It is reasonable to assume that this 13-Test season is not expected to be a rigid template for the future but a rough guide. It indicates that the BCCI is going to hunker down on a certain number of months for cricket at home. Maybe around the Diwali festival, much like South Africa's and Australia's home seasons are centred around Christmas and the New Year. Every summer, England unfailingly play seven home Tests and Australia around six. For India, eight home Tests a season seems a manageable number.

This does not mean that India will never play a Boxing Day Test in Melbourne or a New Year's Test in Cape Town. They often return from their southern hemisphere tours in January and can host home series in February and March. The Season of Plenty could just ensure that India's touring itineraries will be arranged around their home season in the future, and not the other way around.

The 2016-17 season - with its emphasis on Tests (13) as opposed to limited-overs fixtures (eight ODIs and three T20Is) - was arrived at by the BCCI's tour and fixtures committee after examining operational issues at three ends: first the curators, for a best assessment of ground conditions at the many international venues; then the broadcasters, for logistical convenience of moving equipment from one venue to the next; and finally the three rotation ladders for venue allocation for Tests, ODIs and T20Is. India's climate allows for cricket in different parts of the country between September and March - the IPL occupies the previously unused summer months - and world-class grounds at various venues have empowered the BCCI to take advantage of such a large window.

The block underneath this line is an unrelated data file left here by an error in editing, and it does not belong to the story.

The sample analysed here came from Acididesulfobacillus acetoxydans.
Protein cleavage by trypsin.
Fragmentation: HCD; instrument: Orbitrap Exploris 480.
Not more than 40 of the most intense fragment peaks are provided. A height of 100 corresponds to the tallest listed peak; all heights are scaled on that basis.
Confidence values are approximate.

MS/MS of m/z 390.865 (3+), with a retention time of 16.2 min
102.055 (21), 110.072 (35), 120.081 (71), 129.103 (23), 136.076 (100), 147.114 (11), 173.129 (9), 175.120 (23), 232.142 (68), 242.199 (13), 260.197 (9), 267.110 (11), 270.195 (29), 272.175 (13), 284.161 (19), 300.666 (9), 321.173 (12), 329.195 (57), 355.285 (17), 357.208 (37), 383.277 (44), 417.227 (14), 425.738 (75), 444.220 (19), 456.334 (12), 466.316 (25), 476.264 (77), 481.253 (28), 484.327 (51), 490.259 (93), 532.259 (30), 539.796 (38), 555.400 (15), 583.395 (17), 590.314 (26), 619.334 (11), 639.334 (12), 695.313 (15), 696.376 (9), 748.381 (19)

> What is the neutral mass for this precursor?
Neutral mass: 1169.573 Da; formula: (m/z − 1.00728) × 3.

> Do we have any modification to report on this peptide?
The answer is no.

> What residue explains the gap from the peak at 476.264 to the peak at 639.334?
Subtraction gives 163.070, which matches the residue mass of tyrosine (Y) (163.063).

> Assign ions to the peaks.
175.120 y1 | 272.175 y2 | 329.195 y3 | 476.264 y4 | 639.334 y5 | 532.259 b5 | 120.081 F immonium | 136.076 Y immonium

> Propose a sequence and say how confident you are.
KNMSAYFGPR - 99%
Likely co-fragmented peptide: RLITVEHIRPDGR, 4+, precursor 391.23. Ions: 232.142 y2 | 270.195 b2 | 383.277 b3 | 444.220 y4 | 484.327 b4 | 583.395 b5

Two questions remain. What of the day-night Test? And when exactly will Bangladesh finally play a Test in India, more than 15 years after their debut in the format? The Hyderabad fixture against Bangladesh is expected to take place after England leave and before Australia arrive; the BCCI's hospitality somewhat limited despite Bangladesh's long wait but fortunately no more delayed.

The day-night Test is not a given as yet. It will depend on how the pink ball behaves during the remodelled Duleep Trophy in September, when India's Test batsmen are expected to participate in six first-class matches under lights. They will provide feedback on the pink ball and the dew factor, and only then will a decision be taken on the possibility of a day-night Test.

The coming season will be an adventure and an experiment for cricket in India. The crowd response at six new Test venues - against first-rate opposition - will tell us whether it is feasible to take the longest format of the game to new places, or whether it is best played at traditional centres. We will also know if the focus on Tests will translate into better financial remuneration for long-form players, as has been promised.

This new season gives the Indian fan much to savour. And if the fans in the stands finally get their due, in terms of the ease of buying tickets and in-stadium comforts over long and warm days, the BCCI will have earned itself a mighty standing ovation.

Sharda Ugra is senior editor at ESPNcricinfo